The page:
Tag Archives: Tennis

Wimbledon generated 3.5m short clip video views across Facebook and Twitter

The AELTC has announced that they shared more than 300 short clips across Facebook and Twitter during the tournament, generating over 3.5m clip plays using Grabyo’s video platform.

Facebook saw the largest number of Wimbledon clip plays with over 1.5m views (42.9%), while 1.4m (40.6%) were on Twitter and nearly 600k (16.4%) were viewed within the Wimbledon.com based video gallery powered by Grabyo.

Continue reading Wimbledon generated 3.5m short clip video views across Facebook and Twitter

Wimbledon 2014: A Digital Review

At the last Digital Sport London event we were lucky enough to have with us Wimbledon’s Content & Communication Manager Alexandra Willis. Alexandra spoke last year at our half day London event so it was interesting to hear their plans for this year and how they turned out.

Just before this years Championship I interviewed Alexandra for the website to get some early insights into what they had in store for us (you can read the full interview here) and the interest in what they were doing was obvious from the attention the article received. So an audience of around 70 people listened intently to what Alex had to say on stage at Riley’s Sports Bar.

Continue reading Wimbledon 2014: A Digital Review

#DSLondon 10 with The Football League & Wimbledon [event]

Thank you to everyone who took time out to come along to last month’s successful Digital Sport London looking at the use of analytics and data in sport. Tomorrow night (23rd July) we’re taking a broader look at digital sport with insights into two different sports from those who work directly in it.

The venue has changed this month as we move back to Rileys Sports Bar (Haymarket) in the centre of London. Back in January 2013 we held a very successful event at the venue with the ever engaging Richard Ayers. Hopefully we will be back at this venue on a regular basis over the coming months.

Firstly we’ll be chatting to Russell Scott who looks after the digital team at The Football League. He’s been in the role for around a year now and has made some significant changes to both the internal set up of the organisation to bring it into the modern age and also externally with new mobile sites, live blogging platforms and training for the 90 football clubs who are part of Football league Interactive. Not to mention a revamp of their own digital channels and content to fill them.

I will be chatting to Russell and also give time for people to ask questions from the audience or on Twitter. You can also leave a question in the comment box at the bottom of this post if you’d like to do it that way too.

Following a drinks break (very important in sport) we’ll be hearing from Alexandra Willis. She will be taking us through the digital activities they employed at last month’s Wimbledon to engage with fans in ever more interesting and in-depth ways, both those within the grounds and others who are watching/keeping up to date around the world.

Again there will be opportunities to ask Alex questions and tap into her knowledge. I will be putting a few questions to her and, as with Russell, there are a number of ways in which you can get involved.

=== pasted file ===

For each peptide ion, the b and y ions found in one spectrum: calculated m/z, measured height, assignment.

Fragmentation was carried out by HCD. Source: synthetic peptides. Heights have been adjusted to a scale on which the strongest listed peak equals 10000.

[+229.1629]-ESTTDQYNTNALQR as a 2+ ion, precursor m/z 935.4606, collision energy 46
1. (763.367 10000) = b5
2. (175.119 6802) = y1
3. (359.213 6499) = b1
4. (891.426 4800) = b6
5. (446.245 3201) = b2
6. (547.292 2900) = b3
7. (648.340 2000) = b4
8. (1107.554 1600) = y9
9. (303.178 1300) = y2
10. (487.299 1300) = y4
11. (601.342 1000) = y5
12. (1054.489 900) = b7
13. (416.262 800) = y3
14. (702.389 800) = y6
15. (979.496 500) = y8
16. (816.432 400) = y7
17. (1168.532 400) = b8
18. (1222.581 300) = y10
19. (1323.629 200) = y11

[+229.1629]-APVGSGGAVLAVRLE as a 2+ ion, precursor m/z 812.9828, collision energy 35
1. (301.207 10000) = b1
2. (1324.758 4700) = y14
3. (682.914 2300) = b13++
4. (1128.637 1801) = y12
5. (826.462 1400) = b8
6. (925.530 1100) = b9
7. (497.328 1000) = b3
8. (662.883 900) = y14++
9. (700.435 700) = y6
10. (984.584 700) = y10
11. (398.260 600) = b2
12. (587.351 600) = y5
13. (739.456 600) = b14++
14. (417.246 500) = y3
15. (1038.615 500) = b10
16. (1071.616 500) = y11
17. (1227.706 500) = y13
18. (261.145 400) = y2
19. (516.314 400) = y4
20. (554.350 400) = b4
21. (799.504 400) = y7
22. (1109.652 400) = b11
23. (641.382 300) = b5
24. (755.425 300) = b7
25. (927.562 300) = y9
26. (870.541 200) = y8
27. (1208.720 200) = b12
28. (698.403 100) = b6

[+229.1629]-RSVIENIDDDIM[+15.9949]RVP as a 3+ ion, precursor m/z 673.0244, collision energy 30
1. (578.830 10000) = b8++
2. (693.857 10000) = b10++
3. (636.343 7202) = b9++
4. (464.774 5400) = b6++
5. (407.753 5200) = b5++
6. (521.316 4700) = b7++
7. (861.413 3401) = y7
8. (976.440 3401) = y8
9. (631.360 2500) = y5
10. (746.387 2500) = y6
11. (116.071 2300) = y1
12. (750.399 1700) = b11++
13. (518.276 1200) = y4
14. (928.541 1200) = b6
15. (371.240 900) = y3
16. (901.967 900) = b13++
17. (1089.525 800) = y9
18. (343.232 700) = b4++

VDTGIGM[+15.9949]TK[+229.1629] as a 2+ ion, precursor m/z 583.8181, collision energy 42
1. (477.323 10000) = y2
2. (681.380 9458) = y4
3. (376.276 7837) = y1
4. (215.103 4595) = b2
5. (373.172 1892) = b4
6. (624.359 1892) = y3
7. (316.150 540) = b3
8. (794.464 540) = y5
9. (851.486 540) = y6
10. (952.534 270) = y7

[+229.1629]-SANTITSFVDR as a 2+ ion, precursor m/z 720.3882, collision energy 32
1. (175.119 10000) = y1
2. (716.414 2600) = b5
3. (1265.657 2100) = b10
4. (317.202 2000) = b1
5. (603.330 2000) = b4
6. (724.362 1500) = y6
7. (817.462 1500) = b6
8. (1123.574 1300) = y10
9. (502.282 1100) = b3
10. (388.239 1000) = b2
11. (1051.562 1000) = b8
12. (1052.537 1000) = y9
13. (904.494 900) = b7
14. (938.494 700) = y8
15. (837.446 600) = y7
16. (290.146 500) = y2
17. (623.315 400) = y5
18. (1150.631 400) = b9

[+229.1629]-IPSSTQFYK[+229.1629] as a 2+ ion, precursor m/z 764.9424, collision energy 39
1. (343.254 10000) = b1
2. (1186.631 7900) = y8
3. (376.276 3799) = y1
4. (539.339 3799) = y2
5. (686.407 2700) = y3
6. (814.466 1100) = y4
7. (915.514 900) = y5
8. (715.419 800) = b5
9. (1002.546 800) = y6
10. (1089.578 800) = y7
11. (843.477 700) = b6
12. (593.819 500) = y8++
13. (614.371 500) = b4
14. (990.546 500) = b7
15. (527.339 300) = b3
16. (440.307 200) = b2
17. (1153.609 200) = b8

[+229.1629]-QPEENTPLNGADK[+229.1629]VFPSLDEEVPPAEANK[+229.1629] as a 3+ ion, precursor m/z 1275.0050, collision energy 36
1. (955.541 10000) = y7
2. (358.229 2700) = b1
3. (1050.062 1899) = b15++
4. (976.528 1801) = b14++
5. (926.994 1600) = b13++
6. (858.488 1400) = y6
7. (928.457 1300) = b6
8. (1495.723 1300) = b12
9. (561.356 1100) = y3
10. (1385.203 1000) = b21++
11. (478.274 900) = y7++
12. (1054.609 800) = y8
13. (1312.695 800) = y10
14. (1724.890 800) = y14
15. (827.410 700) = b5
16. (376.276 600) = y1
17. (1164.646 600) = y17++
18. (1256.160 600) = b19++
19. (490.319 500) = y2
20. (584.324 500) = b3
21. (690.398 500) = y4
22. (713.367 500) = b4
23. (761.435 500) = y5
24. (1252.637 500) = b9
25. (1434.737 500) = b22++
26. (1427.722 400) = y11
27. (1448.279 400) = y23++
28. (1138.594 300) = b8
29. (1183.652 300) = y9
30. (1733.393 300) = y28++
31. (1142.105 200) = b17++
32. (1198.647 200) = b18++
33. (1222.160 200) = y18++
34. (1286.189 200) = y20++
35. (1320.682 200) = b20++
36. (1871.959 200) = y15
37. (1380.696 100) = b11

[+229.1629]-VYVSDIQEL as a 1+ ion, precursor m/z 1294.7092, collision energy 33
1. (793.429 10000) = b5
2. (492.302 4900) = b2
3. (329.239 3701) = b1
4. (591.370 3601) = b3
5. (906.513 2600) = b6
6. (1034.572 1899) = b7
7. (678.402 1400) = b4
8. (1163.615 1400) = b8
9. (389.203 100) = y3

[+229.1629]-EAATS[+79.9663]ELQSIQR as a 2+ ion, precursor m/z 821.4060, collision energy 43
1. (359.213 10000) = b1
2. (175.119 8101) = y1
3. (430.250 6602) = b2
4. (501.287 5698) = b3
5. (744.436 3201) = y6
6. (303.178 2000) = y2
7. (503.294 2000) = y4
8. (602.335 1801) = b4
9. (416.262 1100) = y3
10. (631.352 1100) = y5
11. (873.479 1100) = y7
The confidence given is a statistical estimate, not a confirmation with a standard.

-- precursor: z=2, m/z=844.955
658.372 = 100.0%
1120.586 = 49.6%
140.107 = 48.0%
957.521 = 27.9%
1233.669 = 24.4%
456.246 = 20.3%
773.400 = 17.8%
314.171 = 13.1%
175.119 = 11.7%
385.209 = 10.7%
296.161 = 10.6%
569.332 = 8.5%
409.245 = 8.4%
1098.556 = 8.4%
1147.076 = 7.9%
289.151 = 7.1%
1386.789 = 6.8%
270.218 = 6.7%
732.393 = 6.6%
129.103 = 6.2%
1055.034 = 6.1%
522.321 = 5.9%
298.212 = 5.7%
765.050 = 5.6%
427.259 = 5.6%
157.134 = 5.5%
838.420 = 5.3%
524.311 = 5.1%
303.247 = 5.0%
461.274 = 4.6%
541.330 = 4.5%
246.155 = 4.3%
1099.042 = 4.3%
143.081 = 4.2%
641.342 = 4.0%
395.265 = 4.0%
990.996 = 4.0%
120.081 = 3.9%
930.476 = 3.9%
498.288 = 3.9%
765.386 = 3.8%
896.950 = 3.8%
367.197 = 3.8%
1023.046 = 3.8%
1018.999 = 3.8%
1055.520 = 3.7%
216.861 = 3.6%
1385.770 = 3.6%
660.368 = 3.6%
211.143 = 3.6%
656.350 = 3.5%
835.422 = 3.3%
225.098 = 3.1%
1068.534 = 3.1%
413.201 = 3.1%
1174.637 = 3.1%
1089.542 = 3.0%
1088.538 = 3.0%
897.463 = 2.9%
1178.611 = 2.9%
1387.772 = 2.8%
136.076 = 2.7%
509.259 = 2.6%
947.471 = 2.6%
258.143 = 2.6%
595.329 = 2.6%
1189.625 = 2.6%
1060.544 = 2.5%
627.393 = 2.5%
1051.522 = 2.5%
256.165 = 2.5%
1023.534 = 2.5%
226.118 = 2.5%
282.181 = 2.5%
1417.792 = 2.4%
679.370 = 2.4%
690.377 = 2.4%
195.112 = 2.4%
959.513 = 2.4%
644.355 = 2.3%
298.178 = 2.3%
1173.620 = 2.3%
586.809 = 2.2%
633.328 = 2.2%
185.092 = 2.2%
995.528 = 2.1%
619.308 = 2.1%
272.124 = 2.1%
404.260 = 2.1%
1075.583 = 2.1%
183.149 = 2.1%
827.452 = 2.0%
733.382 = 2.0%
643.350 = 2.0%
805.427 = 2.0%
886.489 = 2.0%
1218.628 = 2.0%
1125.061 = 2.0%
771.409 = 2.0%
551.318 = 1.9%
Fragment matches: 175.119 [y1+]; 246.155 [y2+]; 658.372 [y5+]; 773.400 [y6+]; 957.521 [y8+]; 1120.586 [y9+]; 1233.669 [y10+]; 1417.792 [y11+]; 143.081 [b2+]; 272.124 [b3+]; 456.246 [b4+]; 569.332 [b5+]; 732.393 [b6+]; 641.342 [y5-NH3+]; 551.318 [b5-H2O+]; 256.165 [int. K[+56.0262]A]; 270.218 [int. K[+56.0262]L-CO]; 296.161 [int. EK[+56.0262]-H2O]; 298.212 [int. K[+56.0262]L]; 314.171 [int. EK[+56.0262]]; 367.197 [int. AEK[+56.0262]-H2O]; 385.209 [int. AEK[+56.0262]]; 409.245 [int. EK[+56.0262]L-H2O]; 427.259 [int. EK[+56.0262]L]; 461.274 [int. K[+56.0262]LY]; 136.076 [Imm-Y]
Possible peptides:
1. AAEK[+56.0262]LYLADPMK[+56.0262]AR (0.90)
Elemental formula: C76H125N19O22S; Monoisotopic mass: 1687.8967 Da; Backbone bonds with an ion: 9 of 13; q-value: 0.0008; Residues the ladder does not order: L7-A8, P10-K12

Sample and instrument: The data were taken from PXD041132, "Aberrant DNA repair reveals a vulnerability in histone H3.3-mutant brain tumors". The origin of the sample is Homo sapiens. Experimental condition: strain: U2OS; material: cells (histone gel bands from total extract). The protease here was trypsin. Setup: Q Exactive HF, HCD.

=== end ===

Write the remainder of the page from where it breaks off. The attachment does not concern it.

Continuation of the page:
Thank you to our series sponsors; Brandwatch, Grabyo and Rawnet. Both Brandwatch and Grabyo will be demonstrating their products at the event so be sure to say hi and find out more about what they do and how they can potentially help your business (or clients).

There are over 50 people already signed up, so there is plenty of networking to be done over a couple of mid week drinks. Join us from 6pm (first talk starts at 7pm) by visiting the link below to book your place…


Interview: How Wimbledon has become one of the most digital events in sport

This week I was lucky enough to have the opportunity to speak with Alexandra Willis. She is the Content and Communications Manager at the All England Lawn Tennis Club (AELTC) who look after Wimbledon. Meaning she is one busy lady at the moment!

The 2 week event starts on Monday with reigning champion Andy Murray number 3 seed, though probably not one of the favourites on 2014 form. The event has also been in the news with new initiatives with IBM and #DSLondon sponsor Grabyo. So what can we expect to see this year to keep fans engaged both at the event and watching from their homes?

To start with I asked Alexandra about the new IBM Social Media Command Centre, a platform that has been developed as a behind-the-scenes tool rather than publicly available. There are two main areas in which it will benefit both parties..

“It’s a great tool for IBM to use to monitor social buzz, enabling them to be able to balance their hosting requirements. So they know when to ramp it up when there is a rush of traffic and also scale down when things are a little quieter.  For us it’s about being able to see what the main topics people are talking about are and adjusting editorially. A good example would be Eugenie Bouchard in Australia when she reached the semi-finals – we can react and then tailor the content accordingly, making sure people people receive what they’re interested in at that particular time.”